ESG is at the top of major issues transforming the real estate investment industry in Europe. In recent years, both investors and investment managers have dramatically increased their efforts to integrate ESG principles into real estate assets and portfolios and the trend is only expected to continue as serious efforts are made to support achievement of the Paris Climate Accord goals adopted in 2015.
Aided by GRESB, CRREM and other real estate-focused initiatives, specific criteria have been developed to measure and therefore enable comparison to assess levels of sustainability at the asset and vehicle level annually, while progress can also be tracked over time. Growing awareness of climate change and support for decarbonisation have not been limited to the private sector, however. With the aim to achieve real progress toward limiting global warming and transition to a net carbon zero economy and society by 2050, policy makers have taken steps to set standards for the measurement and reporting of sustainability-related aspects of financial products, including real estate investments.
Sustainable Finance and SFDR
In the EU, the Sustainable Finance Taxonomy and Sustainable Finance Disclosure Regulation (SFDR) are transforming the way real estate and other investment sectors are addressing ESG. These initiatives are establishing common standards for assessing and labelling ‘green’ financial products in an attempt to avoid ‘greenwashing’. At the same time, these standards are designed to give investors more insight into the ambitions and success of ESG measures in green products. Under SFDR, ‘Article 6’, ‘Article 8’ and ’Article 9’ funds have quickly entered our industry vocabulary.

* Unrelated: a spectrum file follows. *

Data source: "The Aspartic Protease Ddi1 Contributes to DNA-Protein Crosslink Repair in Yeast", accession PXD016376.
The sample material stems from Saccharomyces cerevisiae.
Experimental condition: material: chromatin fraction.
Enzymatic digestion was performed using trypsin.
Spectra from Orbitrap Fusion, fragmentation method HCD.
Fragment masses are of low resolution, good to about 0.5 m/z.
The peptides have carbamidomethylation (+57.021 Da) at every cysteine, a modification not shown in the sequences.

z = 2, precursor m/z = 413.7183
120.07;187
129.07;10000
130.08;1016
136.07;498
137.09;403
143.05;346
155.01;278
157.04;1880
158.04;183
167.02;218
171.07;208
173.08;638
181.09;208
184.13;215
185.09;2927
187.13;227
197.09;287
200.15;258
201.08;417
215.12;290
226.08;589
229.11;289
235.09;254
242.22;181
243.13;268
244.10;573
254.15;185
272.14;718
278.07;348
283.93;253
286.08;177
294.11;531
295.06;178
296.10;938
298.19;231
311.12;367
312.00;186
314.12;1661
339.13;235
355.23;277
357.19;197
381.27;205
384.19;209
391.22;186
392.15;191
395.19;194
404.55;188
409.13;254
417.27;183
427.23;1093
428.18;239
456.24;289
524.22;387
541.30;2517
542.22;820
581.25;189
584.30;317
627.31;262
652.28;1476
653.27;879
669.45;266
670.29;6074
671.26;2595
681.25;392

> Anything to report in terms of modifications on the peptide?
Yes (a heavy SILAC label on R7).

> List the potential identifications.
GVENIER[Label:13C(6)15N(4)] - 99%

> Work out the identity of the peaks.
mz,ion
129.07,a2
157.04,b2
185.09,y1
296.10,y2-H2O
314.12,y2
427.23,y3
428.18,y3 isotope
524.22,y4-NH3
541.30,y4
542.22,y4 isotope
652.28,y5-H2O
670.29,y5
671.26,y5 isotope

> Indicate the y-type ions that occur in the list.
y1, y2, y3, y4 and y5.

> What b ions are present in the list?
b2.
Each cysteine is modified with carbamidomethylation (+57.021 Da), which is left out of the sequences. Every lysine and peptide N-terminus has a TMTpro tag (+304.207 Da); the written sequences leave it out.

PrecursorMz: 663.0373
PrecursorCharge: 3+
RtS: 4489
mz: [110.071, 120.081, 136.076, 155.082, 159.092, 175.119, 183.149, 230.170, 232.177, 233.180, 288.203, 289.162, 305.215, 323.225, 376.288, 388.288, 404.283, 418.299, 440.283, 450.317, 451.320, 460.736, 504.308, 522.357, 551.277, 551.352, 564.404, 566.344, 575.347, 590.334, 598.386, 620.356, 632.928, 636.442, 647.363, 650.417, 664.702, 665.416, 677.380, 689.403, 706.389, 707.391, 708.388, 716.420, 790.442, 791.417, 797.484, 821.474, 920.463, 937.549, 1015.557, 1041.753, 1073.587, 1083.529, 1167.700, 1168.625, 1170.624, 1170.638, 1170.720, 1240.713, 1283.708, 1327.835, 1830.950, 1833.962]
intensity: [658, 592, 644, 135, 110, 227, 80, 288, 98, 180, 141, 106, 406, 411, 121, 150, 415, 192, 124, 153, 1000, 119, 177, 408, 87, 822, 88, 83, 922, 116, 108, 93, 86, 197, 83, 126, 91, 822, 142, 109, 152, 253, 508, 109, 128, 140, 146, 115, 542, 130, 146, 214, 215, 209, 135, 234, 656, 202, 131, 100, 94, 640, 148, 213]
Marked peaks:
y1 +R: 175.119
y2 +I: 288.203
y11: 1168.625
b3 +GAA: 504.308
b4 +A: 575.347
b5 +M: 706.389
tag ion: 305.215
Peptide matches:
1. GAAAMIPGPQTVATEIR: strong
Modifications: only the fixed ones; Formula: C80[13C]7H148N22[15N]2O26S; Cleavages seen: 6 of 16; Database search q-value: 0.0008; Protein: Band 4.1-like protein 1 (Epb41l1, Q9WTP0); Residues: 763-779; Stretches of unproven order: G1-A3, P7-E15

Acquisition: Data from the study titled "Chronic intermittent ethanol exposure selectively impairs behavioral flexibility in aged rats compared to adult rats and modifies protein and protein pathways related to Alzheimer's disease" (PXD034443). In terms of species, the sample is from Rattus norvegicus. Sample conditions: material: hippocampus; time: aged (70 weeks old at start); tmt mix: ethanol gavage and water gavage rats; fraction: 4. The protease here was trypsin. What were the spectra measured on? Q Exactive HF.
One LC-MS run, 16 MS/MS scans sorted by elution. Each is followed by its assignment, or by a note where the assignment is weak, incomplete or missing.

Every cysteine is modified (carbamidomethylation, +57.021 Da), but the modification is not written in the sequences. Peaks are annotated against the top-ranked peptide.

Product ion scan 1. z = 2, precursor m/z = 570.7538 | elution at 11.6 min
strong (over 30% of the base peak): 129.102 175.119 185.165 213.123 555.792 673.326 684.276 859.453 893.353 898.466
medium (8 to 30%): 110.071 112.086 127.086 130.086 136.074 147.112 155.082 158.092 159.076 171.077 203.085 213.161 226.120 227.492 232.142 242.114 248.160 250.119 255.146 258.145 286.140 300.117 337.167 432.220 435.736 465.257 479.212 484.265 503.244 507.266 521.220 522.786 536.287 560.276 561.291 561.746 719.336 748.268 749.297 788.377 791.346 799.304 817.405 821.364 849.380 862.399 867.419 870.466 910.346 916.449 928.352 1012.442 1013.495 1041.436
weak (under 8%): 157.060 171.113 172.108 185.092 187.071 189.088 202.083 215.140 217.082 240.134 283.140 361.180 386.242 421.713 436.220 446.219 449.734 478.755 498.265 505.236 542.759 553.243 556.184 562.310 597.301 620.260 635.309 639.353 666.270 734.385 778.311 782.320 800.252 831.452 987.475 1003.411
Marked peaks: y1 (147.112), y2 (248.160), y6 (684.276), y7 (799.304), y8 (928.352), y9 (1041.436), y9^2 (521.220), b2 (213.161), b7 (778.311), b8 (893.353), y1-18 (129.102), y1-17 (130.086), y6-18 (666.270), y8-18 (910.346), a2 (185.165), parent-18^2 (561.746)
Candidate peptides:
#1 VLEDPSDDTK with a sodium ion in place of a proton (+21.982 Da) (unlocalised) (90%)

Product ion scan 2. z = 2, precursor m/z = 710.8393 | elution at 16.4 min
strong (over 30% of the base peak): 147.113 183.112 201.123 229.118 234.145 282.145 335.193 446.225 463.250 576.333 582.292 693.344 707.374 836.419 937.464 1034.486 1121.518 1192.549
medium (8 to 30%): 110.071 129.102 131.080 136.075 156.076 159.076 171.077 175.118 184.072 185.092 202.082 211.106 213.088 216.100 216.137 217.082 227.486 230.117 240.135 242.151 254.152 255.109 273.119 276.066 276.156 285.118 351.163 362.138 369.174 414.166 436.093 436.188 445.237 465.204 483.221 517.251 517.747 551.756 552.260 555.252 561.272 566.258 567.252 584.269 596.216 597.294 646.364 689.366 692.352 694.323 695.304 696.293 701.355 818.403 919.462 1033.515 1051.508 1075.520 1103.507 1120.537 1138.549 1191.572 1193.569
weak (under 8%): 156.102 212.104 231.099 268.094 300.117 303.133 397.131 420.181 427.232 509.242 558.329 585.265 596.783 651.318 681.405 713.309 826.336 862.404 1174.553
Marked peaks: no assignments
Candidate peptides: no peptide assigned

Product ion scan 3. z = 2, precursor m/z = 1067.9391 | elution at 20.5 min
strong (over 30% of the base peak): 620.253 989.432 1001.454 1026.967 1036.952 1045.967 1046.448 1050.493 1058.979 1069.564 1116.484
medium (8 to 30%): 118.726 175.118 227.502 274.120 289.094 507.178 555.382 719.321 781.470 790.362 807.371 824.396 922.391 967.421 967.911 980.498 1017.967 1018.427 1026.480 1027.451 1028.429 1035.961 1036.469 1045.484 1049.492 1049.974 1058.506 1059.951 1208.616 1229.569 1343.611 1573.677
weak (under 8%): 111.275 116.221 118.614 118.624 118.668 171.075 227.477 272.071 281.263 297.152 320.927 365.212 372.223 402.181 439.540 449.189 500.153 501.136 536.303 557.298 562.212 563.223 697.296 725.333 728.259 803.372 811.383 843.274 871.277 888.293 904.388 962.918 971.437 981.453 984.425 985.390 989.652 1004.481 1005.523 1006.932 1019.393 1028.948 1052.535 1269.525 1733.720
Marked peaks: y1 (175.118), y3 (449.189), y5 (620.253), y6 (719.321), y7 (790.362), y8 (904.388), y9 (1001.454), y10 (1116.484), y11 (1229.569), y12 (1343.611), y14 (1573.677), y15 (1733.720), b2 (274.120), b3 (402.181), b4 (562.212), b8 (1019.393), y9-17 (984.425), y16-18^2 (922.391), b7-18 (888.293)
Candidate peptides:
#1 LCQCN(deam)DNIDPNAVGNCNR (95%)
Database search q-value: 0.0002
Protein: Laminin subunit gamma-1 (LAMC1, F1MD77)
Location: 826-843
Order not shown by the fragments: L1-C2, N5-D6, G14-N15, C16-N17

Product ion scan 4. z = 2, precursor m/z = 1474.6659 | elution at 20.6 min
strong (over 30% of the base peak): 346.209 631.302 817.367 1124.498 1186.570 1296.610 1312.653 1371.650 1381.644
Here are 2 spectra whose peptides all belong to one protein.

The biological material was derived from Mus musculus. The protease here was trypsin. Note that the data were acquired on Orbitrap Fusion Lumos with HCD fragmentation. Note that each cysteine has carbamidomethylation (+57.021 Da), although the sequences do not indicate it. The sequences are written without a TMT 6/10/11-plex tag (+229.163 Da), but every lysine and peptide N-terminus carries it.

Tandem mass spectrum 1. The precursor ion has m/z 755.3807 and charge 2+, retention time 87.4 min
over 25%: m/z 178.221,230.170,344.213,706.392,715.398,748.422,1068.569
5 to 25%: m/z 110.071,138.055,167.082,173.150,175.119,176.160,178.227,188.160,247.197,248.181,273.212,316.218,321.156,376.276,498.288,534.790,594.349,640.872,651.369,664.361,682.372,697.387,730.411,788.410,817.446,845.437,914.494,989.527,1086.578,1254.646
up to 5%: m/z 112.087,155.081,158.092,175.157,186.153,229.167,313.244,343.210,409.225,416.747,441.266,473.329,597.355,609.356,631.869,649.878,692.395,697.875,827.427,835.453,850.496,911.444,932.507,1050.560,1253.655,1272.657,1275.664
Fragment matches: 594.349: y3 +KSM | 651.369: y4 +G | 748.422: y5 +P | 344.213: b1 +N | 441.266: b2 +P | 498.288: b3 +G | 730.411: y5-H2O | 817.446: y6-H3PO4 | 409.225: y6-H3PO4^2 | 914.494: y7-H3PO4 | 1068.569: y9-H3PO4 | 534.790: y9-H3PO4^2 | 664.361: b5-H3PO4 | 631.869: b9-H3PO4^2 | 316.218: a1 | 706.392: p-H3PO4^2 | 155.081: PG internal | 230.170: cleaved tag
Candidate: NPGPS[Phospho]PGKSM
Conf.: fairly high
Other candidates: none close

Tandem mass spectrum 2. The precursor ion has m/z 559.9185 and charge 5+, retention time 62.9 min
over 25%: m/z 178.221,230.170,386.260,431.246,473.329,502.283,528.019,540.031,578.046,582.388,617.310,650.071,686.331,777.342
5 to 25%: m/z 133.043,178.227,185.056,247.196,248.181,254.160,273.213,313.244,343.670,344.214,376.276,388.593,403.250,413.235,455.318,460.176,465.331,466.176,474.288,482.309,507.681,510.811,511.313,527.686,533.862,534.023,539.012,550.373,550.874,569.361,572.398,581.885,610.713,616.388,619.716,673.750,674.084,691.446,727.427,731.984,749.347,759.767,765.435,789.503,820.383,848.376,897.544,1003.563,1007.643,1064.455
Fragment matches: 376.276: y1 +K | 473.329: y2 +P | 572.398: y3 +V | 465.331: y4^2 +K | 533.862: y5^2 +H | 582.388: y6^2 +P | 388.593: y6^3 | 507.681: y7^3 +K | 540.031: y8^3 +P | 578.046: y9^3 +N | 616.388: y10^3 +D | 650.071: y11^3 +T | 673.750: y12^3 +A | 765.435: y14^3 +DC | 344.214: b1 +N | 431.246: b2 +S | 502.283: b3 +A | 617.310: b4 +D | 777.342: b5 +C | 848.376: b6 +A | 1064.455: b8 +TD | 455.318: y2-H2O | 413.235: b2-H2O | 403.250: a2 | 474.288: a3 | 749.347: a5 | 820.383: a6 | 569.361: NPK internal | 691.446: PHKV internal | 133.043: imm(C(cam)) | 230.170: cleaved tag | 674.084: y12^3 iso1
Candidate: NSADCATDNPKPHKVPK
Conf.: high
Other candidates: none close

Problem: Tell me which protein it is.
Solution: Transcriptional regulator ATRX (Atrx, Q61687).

Rigorous criteria have been established for demonstrating that these requirements are met, although unfortunately these criteria are not necessarily a very good fit for real estate, which clearly points to the need for more clarity.
Under SFDR, ‘Article 6’, ‘Article 8’ and ’Article 9’ funds have quickly entered our industry vocabulary.
Climate change risk
In response to policy makers’ increasing concerns about the risk climate change poses to asset values held by insurers, pension funds, and investment funds due to risk of floods, fire and extreme weather, climate change risk will now also need to be assessed and reported under requirements being added to regulations affecting our sector, including AIFMD, MiFID II and UCITS.
UK striking an independent course
Since leaving the EU on 1 January 2021, the UK is no longer subject to EU rules. While many pre-existing EU rules have been embedded into UK law and will remain unless changed or amended, new EU regulatory developments in the field of sustainability do not automatically apply. The UK is considering the approach that it prefers to take to ensure appropriate assessment and disclosure of sustainability related measures. A recent FCA consultation on climate-change reporting to gather public input on a number of preliminary proposals and legislative proposals is expected to result in more concrete standards in the fairly near term.